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On Christ, the Eucharist, and the Road to Emmaus

Reflection by Igor Kowalewski of Moscow

MOSCOW, MARCH 18, 2005 (Zenit) - Here is the address delivered by Father Igor Kowalewski of Moscow during a recent theologians videoconference on "The Year of the Eucharist," organized by the Vatican Congregation for Clergy.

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The Spiritual Development of Christians and of the Church

In Light of Pope John Paul II's Apostolic Letter "Mane Nobiscum Domine"

By Professor Igor Kowalewski

After announcing the Year of the Rosary, the Holy Father John Paul II proposed to the universal Church that it should "interiorize the mystery of the Eucharist."

For this reason he called for the "Year of the Eucharist" which lasts from October 2004 to October 2005.

There is no better route to follow than that of the disciples from Emmaus to understand and interiorize the route that the Lord follows with His Church and to analyze in depth the meaning of the Eucharistic mystery. A path of growth within the faith and within prayer, a path of enlightenment, of communion, solidarity and recognition of the Lord and his mission.

On the subject of the icon of the disciples of Emmaus, the Holy Father says: "Amid our questions and difficulties, and even our bitter disappointments, the divine Wayfarer continues to walk at our side, opening to us the Scriptures and leading us to a deeper understanding of the mysteries of God" (apostolic letter "Mane Nobiscum Domine," No. 2) and communion with him.

All spiritual paths begin in Christ. It is he who calls upon us to be his disciples. He is the Beginning and the End, the Alfa and the Omega of the whole creation. All has been created through him and all achieves fulfillment in him. It was Christ, the Lord, who called those disciples who, disillusioned, were about to return to their home in Emmaus. It was the Lord himself who walked toward them moved in their midst enlightening their minds and bringing them to communion with Him. Christ is not only the center of the Church's history, but also the center of humankind's history. All is summarized in him.

We must also remember the vigor with which the Second Vatican Council, quoting Pope Paul VI, stated that Christ "the goal of human history, the focal point of the longings of history and of civilization, the center of the human race, the joy of every heart and the answer to all its yearnings" ("Gaudium et Spes," No. 45). In him, the Word made Flesh, not only is the mystery of God revealed, but also the mystery of humankind (ibid., No. 22). In him humankind finds redemption and fulfillment.

Learning the "art of prayer." In this itinerary of faith, Christ makes himself known; he comes to us, becoming our interlocutor. He invites us to share with him our thoughts burdened with sadness, our lack of hope and the events that cause us to experience these thoughts and feelings.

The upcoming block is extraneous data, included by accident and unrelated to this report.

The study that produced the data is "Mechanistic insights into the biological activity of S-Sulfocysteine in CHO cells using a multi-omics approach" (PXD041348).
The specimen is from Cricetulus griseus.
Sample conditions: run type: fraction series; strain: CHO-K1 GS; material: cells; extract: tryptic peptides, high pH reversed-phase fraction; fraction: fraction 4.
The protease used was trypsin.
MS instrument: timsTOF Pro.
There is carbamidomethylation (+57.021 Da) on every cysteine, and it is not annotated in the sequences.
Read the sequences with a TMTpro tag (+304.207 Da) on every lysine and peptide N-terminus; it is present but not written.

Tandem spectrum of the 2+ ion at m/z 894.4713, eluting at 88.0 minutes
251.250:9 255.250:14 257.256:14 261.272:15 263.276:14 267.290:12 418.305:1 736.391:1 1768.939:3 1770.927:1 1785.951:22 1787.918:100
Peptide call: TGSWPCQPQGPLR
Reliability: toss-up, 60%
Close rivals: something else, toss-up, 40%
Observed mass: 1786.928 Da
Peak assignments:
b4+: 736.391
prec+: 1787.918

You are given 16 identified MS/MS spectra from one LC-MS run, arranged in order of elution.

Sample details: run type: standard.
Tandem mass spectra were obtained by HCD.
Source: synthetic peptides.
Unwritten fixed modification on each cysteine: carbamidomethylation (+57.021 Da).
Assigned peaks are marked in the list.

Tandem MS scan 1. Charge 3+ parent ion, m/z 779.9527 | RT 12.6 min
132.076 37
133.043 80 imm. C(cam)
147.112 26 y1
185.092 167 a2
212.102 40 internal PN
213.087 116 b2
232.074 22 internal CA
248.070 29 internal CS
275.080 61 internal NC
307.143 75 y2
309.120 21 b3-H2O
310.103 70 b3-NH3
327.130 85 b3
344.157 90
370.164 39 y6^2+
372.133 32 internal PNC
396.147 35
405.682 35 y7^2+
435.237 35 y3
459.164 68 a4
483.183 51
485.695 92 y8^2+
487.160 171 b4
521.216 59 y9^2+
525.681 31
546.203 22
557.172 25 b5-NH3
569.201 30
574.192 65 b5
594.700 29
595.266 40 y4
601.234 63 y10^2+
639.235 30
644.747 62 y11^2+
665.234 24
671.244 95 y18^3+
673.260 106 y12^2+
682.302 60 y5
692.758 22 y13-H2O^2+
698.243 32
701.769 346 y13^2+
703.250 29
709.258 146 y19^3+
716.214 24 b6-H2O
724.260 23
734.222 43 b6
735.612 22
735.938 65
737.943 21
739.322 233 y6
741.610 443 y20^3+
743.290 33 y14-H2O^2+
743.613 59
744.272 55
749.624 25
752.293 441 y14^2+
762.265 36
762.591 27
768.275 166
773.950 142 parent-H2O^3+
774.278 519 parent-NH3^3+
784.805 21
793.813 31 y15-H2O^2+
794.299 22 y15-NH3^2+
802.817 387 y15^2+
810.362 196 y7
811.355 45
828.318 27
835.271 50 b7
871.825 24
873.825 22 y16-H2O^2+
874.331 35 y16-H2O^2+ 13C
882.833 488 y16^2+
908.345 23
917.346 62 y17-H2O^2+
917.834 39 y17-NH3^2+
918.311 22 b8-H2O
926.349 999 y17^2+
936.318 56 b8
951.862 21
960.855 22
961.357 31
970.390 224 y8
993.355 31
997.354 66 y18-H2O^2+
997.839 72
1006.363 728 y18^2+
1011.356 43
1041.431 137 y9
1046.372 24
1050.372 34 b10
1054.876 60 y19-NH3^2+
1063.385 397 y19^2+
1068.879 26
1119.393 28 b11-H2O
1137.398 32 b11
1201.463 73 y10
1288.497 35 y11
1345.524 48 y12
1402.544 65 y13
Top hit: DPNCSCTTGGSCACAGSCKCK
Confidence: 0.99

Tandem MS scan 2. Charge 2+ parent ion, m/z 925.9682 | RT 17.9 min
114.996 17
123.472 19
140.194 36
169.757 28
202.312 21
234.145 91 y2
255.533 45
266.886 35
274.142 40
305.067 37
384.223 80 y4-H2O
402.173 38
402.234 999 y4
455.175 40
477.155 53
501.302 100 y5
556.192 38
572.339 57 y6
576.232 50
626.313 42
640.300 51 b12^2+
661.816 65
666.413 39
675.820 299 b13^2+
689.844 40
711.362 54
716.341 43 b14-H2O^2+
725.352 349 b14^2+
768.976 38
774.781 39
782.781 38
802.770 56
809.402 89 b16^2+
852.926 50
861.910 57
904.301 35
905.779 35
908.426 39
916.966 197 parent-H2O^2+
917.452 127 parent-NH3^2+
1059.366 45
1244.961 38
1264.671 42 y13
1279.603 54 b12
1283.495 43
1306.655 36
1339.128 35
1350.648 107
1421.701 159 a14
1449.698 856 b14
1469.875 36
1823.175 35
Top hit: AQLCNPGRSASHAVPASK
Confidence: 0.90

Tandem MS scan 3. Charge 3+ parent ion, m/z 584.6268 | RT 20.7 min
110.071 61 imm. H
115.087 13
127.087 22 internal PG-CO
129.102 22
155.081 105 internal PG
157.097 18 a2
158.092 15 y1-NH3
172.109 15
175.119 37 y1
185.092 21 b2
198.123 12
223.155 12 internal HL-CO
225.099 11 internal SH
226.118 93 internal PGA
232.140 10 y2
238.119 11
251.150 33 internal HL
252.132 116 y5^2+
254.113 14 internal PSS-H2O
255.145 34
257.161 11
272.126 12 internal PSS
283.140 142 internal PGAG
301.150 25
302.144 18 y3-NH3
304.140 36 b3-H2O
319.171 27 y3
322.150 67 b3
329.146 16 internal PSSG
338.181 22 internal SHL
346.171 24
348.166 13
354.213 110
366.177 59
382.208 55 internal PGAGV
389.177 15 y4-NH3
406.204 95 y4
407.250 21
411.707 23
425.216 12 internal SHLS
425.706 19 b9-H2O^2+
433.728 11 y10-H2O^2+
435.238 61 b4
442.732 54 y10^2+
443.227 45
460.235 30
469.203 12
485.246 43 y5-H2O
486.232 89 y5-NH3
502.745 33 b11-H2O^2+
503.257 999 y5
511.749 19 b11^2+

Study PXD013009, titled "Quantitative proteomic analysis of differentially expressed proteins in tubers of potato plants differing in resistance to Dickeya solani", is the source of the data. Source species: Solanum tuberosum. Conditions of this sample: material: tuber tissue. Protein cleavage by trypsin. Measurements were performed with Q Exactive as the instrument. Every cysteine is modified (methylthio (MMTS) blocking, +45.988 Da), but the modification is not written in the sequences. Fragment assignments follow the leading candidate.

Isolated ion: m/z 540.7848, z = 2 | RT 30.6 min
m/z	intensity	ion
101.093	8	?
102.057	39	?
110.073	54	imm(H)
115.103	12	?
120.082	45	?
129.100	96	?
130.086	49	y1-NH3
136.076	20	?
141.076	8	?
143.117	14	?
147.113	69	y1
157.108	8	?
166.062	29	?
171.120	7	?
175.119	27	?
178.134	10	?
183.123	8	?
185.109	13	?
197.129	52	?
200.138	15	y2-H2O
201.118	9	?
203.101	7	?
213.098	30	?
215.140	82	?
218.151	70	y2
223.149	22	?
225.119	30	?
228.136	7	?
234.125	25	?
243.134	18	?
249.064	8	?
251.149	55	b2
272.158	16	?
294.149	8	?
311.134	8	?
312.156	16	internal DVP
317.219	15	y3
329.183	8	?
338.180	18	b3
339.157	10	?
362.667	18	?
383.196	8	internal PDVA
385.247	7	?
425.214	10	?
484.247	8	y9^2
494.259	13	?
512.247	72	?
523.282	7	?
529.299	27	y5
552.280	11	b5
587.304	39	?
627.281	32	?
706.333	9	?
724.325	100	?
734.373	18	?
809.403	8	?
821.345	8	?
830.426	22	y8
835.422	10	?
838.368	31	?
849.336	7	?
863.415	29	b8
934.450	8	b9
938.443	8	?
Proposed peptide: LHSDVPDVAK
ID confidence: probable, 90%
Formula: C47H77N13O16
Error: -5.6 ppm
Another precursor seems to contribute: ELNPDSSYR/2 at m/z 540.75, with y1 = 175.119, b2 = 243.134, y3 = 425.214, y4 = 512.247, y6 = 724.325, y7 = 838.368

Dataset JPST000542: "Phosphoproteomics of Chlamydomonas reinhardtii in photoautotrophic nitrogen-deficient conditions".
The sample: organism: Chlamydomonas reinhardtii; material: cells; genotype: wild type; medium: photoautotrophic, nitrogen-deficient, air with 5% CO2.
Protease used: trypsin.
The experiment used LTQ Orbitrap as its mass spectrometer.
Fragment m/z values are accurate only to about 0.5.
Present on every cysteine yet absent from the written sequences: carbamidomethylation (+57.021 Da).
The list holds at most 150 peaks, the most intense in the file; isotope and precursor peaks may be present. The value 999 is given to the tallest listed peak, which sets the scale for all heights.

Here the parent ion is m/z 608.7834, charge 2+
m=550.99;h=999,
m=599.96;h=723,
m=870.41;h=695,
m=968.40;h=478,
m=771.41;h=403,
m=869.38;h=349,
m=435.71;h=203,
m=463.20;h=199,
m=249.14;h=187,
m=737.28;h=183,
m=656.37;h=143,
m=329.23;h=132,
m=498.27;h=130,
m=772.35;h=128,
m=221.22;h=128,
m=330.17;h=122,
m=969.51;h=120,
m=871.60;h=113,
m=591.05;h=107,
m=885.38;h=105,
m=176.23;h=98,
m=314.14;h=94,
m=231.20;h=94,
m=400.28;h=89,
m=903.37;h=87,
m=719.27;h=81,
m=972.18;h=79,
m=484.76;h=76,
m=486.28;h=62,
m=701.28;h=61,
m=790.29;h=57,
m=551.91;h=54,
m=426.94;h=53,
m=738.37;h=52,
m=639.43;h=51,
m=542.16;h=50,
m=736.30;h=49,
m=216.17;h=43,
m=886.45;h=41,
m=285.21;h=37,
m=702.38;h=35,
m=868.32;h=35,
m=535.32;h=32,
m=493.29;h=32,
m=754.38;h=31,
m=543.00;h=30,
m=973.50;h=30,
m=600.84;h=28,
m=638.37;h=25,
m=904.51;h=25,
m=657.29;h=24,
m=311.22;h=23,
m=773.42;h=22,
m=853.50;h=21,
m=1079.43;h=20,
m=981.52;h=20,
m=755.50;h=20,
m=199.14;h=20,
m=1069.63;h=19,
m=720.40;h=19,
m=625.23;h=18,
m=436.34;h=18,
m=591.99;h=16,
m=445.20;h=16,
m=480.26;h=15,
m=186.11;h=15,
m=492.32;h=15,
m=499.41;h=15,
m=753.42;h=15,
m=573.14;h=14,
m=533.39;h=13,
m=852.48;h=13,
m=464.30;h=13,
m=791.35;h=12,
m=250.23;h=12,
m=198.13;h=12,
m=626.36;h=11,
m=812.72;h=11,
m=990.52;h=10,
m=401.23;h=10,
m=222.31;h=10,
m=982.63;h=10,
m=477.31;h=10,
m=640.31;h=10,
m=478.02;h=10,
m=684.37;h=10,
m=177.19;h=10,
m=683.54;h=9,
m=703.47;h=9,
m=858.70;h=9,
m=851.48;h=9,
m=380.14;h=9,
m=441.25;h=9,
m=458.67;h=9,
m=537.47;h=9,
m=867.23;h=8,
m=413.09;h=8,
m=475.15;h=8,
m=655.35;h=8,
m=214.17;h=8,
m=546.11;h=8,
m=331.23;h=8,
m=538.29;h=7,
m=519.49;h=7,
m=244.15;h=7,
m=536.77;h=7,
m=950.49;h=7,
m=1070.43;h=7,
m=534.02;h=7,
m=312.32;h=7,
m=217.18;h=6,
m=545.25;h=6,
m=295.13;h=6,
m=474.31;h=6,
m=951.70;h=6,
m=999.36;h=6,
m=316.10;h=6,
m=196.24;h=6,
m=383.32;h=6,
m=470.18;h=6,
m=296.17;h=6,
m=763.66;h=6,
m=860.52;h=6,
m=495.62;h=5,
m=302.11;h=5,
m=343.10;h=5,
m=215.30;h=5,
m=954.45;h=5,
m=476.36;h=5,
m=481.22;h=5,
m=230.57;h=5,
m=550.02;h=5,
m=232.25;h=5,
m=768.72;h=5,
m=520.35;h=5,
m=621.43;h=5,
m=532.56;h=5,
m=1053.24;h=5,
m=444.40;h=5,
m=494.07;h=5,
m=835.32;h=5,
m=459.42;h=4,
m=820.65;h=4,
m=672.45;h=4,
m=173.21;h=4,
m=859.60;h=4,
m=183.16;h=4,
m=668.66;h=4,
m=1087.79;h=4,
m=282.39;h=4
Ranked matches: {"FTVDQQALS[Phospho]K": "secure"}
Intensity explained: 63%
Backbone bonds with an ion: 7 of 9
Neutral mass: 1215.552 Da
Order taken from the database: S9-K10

The disciples from Emmaus, even before they recognized the wayfarer next to them as being Christ, told him about what had taken place ... is this not a way of praying with the Lord! The Lord always listens to us and is always there. It is part of the Lords' pedagogy regards to his disciples to always listen to them, especially when times are hard, when one has fallen, experiences doubt, disillusionment and frustration.

Hence the Lord comes toward us even before he is asked and always listens to us and is always ready to fill us with courage and clarify all that happens to us. He knows how to listen and then he speaks to us, he provides us with a meaning for everything that discourages our hearts. Those who learn this art of prayer achieve the highest sanctity (see "Mane Nobiscum Domine," No. 8).

Sunday is a particular day for prayer, for listening to the Lord. It was the day on which, having risen from the dead, he approached the disciples from Emmaus and walked along the road with them, explaining the Scriptures.

To improve in the art of prayer, the Holy Father wishes "to stress particularly the Sunday Eucharist and Sunday itself, experienced as a special day of faith, the day of the Risen Lord and of the gift of the Spirit, the true weekly Easter" (ibid., No. 8). Then, he invites the faithful to cultivate the Liturgy of the Hours, through which the Church sanctifies the various hours of the day and the passing of time in the articulation of the liturgical year, to also cultivate Marian prayer such as the rosary, so dear to God's People (see ibid.)

The path toward God is a path of progressive enlightenment.

The Christian does not live in the shadows, nor does he stumble without knowing where he is going. Together with him walks he who is the Light of the World. Christ comes to provide the light that lights up his intelligence, opens his eyes, strengthens his will, fills his heart ...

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